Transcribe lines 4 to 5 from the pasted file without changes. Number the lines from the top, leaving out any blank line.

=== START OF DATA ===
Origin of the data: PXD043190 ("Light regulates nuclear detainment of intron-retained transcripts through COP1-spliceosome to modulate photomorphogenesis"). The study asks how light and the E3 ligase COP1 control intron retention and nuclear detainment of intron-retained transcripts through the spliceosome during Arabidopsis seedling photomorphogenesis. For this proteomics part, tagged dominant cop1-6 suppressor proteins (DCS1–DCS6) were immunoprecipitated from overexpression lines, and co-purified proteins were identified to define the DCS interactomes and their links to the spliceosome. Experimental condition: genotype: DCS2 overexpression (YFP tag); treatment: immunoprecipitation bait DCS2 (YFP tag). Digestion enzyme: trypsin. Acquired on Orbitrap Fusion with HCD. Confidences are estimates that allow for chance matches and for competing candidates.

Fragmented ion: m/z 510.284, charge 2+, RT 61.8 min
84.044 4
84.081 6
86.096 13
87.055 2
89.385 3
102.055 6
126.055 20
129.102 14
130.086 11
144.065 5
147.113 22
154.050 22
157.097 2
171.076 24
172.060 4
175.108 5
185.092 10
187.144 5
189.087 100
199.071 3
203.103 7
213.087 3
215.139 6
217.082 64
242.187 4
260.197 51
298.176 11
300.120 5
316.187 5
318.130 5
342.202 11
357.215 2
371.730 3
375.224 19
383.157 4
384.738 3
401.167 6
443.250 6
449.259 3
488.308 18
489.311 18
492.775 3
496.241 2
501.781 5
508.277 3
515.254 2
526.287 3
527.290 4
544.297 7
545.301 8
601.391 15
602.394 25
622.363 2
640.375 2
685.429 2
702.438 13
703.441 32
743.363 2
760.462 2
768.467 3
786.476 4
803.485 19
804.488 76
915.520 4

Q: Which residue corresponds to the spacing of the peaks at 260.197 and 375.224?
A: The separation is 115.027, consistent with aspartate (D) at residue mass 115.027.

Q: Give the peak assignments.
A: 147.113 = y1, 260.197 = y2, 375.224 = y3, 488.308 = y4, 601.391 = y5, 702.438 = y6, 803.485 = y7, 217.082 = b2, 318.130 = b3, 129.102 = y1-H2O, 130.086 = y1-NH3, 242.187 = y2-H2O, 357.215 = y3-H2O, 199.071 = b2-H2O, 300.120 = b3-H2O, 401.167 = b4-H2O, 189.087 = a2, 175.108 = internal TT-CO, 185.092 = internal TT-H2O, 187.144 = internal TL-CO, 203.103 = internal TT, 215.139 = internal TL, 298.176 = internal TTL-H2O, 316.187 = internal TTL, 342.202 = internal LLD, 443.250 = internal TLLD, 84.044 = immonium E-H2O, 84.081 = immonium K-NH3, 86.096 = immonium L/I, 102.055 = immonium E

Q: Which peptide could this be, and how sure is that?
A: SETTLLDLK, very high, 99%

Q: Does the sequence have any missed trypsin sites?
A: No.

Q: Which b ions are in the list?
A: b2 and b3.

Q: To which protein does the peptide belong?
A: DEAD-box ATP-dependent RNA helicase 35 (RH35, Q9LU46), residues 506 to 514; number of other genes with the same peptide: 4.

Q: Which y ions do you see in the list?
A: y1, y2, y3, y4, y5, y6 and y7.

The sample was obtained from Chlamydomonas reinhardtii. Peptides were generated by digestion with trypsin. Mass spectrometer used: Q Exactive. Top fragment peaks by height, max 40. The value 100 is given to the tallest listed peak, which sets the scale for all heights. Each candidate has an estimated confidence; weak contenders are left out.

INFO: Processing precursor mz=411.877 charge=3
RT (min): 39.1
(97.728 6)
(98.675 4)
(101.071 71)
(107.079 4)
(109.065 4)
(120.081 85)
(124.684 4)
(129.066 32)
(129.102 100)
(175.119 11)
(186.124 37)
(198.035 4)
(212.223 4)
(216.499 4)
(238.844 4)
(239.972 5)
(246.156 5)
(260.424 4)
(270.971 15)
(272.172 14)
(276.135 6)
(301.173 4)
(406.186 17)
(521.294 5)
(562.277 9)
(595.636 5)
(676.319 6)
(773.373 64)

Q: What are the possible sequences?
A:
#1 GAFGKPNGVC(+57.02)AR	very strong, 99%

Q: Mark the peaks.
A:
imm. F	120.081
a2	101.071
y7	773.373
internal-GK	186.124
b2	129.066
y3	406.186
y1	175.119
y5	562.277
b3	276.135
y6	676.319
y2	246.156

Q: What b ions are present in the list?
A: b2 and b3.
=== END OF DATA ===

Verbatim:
84.081 6
86.096 13